(*this blog post was written in paper on December 2010)
Happy holidays for all of you and I hope you are having good time with your family at this time of the year, just as me and my family are having good vacation in California and Arizona this December.
I’m staying in Verde Valley now, in my father’s good friend’s house. Yesterday as we talked about a lot of things I found out that his wife used to play classical guitar when they were in Singapore.
As a great of acoustic guitar, I asked him if she still plays guitar now. He said she doesn’t but he can show me the guitar. So he took out a guitar case from their cabinet and I saw a beautiful classical guitar that is still in its prime condition, it’s a Yamaha Grand Concert GC-20A.
The manufacture year shows that it was made in 1985, so the guitar is as old as myself. It was made in Taiwan.
I’m not really sure of how to review a guitar, but I’ll give it a try here.
It’s a musical instrument, so I believe it’s very appropriate if, before anything else, I tell about the sound it produces.
Well, the guitar sounds true to its name, “Grand Concert”. The solid spruce top it has must be one of the contributing factors, and though I’m not really sure about this, I suspect the back and the sides are solids too.
It has a very clear and strong tone, something I expected from a guitar that is this fine.
It’s not enough that a guitar sounds really good, it’s also should be easy to play. So for the next part, I’m reviewing what I found when I played this guitar.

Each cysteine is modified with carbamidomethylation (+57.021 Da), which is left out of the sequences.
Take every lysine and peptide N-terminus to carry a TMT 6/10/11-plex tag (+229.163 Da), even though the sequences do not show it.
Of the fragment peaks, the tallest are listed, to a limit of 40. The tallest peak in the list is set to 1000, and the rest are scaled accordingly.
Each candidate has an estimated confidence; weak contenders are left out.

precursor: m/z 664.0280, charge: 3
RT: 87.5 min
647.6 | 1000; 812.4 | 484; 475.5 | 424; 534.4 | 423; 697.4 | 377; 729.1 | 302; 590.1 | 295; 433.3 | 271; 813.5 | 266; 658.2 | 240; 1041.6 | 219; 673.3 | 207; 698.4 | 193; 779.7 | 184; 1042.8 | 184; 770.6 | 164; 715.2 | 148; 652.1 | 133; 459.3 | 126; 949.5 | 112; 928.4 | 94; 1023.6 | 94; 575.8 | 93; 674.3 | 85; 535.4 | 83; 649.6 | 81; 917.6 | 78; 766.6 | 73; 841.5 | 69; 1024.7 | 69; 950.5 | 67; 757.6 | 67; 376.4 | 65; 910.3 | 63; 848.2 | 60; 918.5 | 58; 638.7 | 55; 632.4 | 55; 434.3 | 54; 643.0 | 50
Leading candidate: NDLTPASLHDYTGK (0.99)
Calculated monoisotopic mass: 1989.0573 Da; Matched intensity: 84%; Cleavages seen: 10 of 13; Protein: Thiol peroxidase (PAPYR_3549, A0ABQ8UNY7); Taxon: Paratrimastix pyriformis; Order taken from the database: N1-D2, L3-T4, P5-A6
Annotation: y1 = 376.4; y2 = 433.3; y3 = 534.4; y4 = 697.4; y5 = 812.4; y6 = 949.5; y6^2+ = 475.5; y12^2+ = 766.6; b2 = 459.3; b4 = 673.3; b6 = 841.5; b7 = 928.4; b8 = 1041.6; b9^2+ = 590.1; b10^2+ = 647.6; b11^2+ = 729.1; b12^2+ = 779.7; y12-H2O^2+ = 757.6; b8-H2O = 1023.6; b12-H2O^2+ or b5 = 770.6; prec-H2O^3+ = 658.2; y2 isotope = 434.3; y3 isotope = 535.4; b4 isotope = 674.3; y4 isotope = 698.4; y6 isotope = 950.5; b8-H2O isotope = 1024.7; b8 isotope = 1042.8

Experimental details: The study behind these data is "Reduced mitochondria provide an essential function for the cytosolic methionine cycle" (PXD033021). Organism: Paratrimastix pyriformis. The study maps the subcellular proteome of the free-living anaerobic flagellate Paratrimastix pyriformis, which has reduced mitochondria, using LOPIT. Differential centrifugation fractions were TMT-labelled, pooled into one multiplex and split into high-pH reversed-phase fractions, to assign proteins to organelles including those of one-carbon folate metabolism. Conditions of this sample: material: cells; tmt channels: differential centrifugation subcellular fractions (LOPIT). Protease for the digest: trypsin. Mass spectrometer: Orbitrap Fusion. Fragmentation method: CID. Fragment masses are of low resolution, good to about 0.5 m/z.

Very much similar to my previous two classical guitars, the Yamaha GC-20A doesn’t have any dotted fret signs. I saw a white coarse circle dot on the fifth fret that is most probably from a correction fluid (or tip-ex in Indonesian).
For me, the guitar has a perfect action, not too high, and not too low.
Unfortunately it doesn’t have a cutaway nor a preamp, probably because it is a full-fledged classical guitar and also probably because there weren’t so many classical guitar with preamp back in 1980s.
Looking at the guitar I can say that it’s never get played often even when it was newly bought. Considering that it is still in good shape and performance even after 25 years, it’s really a guitar with a good quality.
Now, this part is a bit subjective. The guitar doesn’t have any fancy looking decorations on the the body, sound hole rosette, and neck. It’s more like a plain classical guitar. However, the bright yellow color of the solid spruce top is fresh enough, and for me, looks modern compared to darker color of rosewood.
It was $900 back in 1985.
The guitar was probably the oldest guitar I ever played so far. It really stands to its ‘Grand Concert’ label in terms of sound and durability. When I check to the Yamaha website, the GC-20A is not produced anymore. It seems to have been replaced by GC-21 and GC-21C.
Can’t really compare it to other guitar of the same class because it is the most expensive guitar I tried so far. 😀